Special Education 101 explains why people with disabilities deserve respect rather than pity in their quest for full engagement in school and post school life, why special education is mandated by policy and law to meet the education needs of students with disabilities, how its goals are affected by the nation's commitment to equalize educational opportunities for this group of learners, the revolutionary basis of these equal opportunity goals, why an equalized educational experience should empower students with disabilities to be self-determined at school and beyond, and how current practice falls far short of these equal rights expectations.
Special education is special because of its unique resources, its impact on student performance, and the effective teaching practices that mediate between resources and performance. Special education emphasizes individualized instruction, smaller classes, and more highly trained teachers and is supported by large amounts of research and development.
This course is divided into three sections. The first five lessons are an Introduction to Disability. In those lessons, you will investigate the history of disability, beginning in ancient times through the present day. You will also learn about the 13 categories of disability and which are the most and least frequently occurring. You will also learn about students that are gifted and talented.
The second five lessons are related to Setting Up Special Education Services. Those five lessons address federal special education law and the special education programming and services that are mandated by the law. A life-span approach is taken, as you will learn about early intervention for babies and toddlers with disabilities all the way through the transition from high school into adulthood.
1. In the lessons in this course, you will see the term "the student" referred to frequently. Rather than saying "he or she" each time, some lessons will say "he" and some will say "she."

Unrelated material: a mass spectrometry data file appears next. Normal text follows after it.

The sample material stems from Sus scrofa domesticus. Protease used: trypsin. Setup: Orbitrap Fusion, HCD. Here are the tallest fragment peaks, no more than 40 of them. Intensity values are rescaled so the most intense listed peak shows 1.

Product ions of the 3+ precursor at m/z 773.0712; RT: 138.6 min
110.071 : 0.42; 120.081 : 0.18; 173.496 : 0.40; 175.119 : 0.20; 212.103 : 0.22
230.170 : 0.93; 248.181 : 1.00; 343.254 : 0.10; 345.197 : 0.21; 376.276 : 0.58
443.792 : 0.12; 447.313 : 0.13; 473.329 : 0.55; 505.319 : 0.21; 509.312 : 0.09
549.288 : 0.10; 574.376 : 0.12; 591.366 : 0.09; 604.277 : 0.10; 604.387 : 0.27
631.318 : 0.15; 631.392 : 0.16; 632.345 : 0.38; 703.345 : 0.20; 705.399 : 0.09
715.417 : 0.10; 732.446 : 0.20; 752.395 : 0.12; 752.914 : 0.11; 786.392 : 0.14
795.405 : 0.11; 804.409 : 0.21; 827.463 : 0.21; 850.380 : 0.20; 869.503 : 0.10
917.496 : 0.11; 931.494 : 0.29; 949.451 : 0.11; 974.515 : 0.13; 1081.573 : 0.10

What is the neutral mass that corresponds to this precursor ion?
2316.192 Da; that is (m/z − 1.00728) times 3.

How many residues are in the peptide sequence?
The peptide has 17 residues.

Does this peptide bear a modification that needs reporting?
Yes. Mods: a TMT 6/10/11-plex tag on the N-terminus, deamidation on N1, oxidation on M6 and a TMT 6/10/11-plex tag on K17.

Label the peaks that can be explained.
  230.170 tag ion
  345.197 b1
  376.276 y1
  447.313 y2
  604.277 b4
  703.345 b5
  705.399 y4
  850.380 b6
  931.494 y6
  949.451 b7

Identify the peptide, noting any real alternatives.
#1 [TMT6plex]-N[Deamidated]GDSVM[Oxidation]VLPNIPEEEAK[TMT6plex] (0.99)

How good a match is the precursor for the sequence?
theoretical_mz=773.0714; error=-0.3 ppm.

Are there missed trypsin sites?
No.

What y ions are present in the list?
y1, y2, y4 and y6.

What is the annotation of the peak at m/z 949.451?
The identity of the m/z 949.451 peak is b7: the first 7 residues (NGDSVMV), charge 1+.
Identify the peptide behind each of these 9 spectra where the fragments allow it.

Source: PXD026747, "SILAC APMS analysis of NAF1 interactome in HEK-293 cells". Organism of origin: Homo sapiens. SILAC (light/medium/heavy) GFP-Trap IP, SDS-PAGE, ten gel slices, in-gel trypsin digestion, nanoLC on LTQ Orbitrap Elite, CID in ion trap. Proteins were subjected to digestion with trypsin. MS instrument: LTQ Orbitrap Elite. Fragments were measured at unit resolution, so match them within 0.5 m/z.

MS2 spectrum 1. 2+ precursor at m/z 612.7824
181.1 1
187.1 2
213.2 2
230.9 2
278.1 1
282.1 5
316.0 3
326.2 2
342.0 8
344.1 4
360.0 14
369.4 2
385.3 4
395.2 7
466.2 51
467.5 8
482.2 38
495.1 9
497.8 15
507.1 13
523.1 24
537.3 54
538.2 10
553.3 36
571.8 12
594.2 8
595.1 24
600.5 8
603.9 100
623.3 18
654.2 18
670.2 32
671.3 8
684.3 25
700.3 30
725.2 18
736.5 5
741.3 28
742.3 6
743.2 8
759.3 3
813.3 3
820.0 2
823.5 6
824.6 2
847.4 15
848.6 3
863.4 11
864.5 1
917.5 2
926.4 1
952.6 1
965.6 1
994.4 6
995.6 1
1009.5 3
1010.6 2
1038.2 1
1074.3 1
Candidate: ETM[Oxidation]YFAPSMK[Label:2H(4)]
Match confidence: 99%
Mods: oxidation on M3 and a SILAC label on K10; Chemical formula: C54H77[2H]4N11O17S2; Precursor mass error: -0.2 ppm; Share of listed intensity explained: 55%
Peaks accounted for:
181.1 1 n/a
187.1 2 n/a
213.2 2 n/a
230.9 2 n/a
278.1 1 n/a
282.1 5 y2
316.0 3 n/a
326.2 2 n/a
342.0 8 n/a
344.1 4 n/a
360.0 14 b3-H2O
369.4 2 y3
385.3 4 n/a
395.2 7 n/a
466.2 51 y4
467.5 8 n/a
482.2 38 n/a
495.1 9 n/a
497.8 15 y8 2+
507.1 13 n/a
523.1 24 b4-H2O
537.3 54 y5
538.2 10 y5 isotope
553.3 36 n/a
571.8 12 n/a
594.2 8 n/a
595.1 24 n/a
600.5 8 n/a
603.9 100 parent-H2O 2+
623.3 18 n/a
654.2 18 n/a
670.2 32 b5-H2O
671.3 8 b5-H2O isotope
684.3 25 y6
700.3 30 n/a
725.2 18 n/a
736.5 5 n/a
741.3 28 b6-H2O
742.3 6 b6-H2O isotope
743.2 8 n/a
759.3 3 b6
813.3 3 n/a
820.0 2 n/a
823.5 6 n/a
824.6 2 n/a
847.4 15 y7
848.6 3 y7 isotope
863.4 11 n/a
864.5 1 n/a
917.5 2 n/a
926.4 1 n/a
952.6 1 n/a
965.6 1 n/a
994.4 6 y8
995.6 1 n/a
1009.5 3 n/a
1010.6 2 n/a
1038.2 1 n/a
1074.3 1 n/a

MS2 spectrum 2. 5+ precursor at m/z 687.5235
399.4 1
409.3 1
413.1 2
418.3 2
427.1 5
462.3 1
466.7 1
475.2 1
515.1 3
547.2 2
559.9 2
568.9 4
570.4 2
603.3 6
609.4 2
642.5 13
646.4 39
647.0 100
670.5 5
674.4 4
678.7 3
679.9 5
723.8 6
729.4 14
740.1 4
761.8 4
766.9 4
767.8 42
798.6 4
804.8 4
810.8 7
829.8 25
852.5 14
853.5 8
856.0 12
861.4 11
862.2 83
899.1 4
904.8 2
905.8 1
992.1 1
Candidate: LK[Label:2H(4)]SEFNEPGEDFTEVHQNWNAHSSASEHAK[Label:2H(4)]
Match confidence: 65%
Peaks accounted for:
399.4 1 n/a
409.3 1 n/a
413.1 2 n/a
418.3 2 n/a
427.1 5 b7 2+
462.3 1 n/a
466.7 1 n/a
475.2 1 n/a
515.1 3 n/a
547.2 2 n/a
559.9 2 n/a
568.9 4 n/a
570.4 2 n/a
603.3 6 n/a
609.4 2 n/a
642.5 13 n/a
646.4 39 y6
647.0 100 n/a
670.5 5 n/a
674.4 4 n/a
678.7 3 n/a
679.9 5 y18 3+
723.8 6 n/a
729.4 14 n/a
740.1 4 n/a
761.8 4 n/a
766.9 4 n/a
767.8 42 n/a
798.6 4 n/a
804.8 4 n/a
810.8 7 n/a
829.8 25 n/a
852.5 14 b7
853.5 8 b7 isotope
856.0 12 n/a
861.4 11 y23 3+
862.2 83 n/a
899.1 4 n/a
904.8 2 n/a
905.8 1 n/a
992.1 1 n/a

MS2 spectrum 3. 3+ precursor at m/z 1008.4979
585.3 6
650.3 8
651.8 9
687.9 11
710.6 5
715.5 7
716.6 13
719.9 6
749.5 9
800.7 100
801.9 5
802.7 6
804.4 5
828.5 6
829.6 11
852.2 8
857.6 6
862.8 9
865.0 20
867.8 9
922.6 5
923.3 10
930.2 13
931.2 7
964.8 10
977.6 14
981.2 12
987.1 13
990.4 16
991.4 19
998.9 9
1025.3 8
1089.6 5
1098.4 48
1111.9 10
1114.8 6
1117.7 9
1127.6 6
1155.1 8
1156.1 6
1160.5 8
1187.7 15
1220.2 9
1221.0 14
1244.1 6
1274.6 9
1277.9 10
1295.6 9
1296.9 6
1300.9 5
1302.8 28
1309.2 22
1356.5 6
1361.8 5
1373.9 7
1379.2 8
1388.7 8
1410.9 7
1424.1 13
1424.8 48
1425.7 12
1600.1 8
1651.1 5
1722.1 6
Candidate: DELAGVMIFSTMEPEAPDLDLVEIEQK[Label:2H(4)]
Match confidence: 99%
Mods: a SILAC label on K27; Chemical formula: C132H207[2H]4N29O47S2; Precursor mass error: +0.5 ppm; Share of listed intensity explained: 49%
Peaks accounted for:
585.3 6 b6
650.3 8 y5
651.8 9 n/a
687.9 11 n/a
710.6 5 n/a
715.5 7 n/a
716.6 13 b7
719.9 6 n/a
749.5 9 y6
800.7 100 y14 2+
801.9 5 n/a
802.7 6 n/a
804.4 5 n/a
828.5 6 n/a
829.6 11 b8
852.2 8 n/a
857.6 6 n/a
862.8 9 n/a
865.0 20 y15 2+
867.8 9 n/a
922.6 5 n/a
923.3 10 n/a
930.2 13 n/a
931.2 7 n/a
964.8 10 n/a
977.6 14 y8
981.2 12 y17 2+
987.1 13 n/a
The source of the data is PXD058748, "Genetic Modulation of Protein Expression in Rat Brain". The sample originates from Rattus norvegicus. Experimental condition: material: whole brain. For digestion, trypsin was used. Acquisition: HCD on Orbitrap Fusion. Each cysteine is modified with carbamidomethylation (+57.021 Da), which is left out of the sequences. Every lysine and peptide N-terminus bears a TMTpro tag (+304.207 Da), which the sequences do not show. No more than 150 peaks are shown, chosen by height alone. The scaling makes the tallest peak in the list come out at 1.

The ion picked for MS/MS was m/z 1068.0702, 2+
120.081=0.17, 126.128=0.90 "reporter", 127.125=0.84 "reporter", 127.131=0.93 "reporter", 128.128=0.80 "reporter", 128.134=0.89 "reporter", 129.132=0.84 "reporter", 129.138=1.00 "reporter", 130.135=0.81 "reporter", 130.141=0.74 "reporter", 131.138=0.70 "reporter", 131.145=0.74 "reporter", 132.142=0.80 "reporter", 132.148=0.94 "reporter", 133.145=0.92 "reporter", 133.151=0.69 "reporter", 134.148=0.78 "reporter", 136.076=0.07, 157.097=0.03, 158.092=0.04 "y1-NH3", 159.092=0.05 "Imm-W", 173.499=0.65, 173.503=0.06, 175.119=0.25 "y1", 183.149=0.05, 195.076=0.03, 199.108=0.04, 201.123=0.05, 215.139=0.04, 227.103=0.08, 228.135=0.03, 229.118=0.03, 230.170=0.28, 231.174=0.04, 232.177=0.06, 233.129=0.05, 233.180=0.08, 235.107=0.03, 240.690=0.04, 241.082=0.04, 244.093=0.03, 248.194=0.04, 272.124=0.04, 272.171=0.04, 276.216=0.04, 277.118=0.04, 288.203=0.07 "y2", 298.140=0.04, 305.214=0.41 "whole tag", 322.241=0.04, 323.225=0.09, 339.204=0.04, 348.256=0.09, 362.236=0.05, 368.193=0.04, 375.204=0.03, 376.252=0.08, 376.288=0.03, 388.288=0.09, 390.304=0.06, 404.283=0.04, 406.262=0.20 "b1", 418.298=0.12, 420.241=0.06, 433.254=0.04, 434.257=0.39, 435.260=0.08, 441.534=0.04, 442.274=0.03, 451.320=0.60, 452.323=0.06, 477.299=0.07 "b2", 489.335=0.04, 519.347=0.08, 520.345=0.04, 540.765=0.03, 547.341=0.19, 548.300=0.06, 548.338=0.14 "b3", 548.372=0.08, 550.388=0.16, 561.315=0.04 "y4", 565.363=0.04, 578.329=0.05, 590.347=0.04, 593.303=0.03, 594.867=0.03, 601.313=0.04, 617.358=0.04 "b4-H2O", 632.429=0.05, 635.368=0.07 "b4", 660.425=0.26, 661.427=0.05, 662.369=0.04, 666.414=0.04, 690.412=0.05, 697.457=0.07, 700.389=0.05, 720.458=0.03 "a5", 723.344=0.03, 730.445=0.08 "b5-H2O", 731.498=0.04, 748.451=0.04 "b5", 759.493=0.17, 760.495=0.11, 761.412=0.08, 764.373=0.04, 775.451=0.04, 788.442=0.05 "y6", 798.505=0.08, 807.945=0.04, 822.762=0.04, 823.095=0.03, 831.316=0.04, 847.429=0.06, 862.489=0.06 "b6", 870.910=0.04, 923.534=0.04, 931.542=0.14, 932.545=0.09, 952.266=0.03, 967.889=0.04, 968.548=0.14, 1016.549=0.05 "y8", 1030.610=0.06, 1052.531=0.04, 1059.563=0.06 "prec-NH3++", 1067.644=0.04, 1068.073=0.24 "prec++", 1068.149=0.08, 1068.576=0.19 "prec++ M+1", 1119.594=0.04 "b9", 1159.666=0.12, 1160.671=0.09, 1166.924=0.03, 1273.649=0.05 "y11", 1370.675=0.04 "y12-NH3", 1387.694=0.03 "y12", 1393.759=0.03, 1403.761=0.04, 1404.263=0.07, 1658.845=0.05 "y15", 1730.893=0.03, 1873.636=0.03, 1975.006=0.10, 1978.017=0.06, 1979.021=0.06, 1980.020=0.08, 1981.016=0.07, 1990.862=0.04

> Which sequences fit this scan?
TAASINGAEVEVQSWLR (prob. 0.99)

2. You will also see the term "students with disabilities" used, although many educators in school settings use the term "special education students". Language is important and it is more respectful to recognize a person before the disability – talking about what a person HAS (a disability) rather than what a person IS (special education student). When you use the phrase "student with…" (autism, cognitive impairment, learning disability, etc.), you are using person-first language, which is considered a best practice in the field of disability.
- Completely Online
- Printable Lessons
- Full HD Video
- 6 Months to Complete
- 24/7 Availability
- Start Anytime
- PC & Mac Compatible
- Android & iOS Friendly
- Accredited CEUs
- Describe the equal opportunity foundation.
- Describe the emergence of equal opportunity ethics.
- Describe legitimizing the equal opportunity ethic.
- Describe equal opportunity for people with disabilities.
- Summarize the three self-determination revolutions.
- Describe equalizing educational opportunities for black students.
- Describe applying the equal opportunity principle for students with disabilities.
- Explain how equal opportunity affects self-determination.
- Explain how special education affects students with disabilities.
- Demonstrate mastery of lesson content at levels of 70% or higher.
|Why I'm Interested in Special Education||1 points|
|Lesson 1 Exam||11 points|
|Lesson 2 Exam||10 points|
|Lesson 3 Exam||10 points|
|Lesson 4 Exam||10 points|
|Lesson 5 Exam||10 points|
|Lesson 6 Exam||10 points|
|Lesson 7 Exam||10 points|
|Lesson 8 Exam||10 points|
|Lesson 9 Exam||10 points|
|Lesson 10 Exam||10 points|
|Lesson 11 Exam||10 points|
|Lesson 12 Exam||11 points|
|Lesson 13 Exam||9 points|
|Lesson 14 Exam||10 points|
|Lesson 15 Exam||10 points|
|Lesson 16 Exam||10 points|
|Lesson 17 Exam||10 points|
|Lesson 18 Exam||9 points|
|Lesson 19 Exam||10 points|
|Lesson 20 Exam||10 points|
|The Final Exam||70 points|